Big Level surprised me. With the fiery taste of Smooth Ambler’s Wheated Bourbon release still ringing in my memory I was expecting something similar from Big Level. I was wrong and instead what I got is a really good wheated bourbon. Sure, it still tastes a touch young, and I wouldn’t name it my wheated bourbon of the year, but the added maturity since the previous release and the potential this bourbon shows has me very excited for what is to come. In fact, previous releases of Smooth Ambler’s own-made whiskies have taken quite a beating in the bourbon world, to put it lightly, due to their lack of maturity. Thirst-hungry fans with the taste of their mature Old Scout range in their mouths descended on these new releases hoping they would be the substitute for what is a dwindling supply of MGPI-sourced bourbon and rye. Instead what greeted them were somewhat young and aggressively spicy craft whiskies with grains still running hot in the liquid, and rough edges still in need of many years in the oak before they would be smoothed enough to resemble anything as complex and flavorful as their Old Scout whiskies. People paid over the odds for bottles of their Wheated Bourbon, fans were left disappointed by how it showed its youth, and many concluded that Smooth Ambler’s glory days came from heir ability to source and release really good whiskies from MGPI. The truth, however, is Smooth Ambler were never trying to replicate the stocks or style of what they had sourced from MGPI. Instead, they used those stocks as a means to enter the market and to fund and create their distinctive style of whiskey using their own methods and tricks, they are a craft distillery after all. In my opinion the use of wheat as a flavouring grain is what is mostly to blame with the criticism their previous releases have received. High rye whiskies seem to gain maturity quicker with the bold flavours of the rye not requiring an overly extended ageing. However, wheat seems to do the opposite, instead requiring long years to smooth out the rough edges and fiery spice whilst that beloved sweet and smooth flavour profile reveals itself. This makes using wheat risky if you’re pushed by eager fans to release your whiskey as soon as possible but with patience you  will be rewarded with a smooth and deeply flavourful bourbon. Another important point is that Smooth Ambler didn’t release any of these bottlings with the words ‘Limited Edition or Release’ plastered across the labels with a hefty price tag to match-these bottlings were always released at a fair price and any price inflation after this was of no profit to them just the flippers and hoarders (as is traditional).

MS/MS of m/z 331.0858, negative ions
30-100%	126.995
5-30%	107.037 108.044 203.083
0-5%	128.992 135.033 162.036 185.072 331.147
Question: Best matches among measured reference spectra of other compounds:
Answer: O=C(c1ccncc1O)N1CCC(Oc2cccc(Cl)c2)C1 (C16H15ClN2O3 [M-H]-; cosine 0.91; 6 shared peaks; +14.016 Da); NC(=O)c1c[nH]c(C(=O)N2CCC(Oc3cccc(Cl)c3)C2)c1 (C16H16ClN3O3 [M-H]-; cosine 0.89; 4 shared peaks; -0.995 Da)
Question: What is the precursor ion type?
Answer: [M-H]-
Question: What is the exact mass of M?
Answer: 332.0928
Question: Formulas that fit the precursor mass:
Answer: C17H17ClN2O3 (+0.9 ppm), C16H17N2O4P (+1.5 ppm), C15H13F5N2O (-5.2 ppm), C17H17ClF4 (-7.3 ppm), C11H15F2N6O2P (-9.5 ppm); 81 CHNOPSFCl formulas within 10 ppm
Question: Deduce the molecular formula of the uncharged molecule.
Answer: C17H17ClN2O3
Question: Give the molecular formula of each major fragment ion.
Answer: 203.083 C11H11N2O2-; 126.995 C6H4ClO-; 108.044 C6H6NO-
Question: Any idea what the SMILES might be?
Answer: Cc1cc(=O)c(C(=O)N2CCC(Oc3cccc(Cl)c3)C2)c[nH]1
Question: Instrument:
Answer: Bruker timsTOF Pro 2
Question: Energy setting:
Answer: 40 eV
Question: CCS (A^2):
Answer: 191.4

I like Smooth Ambler’s refreshing honesty with their customers about their products. With this release they even went as far as to fully disclose the mashbill, distillation processes, age, char level used, barrel size used, and commenting on the source of the grains used in making this whiskey. Smooth Ambler are straight shooters who use whatever resources they can muster to produce quality whiksies and as such have a life-long fan in me.

 Try or Buy?

This release readily competes with other mid-shelf and even some top-shelf wheated bourbons for me. With this in mind if you find it at a reasonable price I wouldn’t hesitate to add at least 1 bottle to my collection. n fact, when this hits the UK I’ll have my sights set on at least 1 more bottle if the price is right (thanks bourbon tariffs).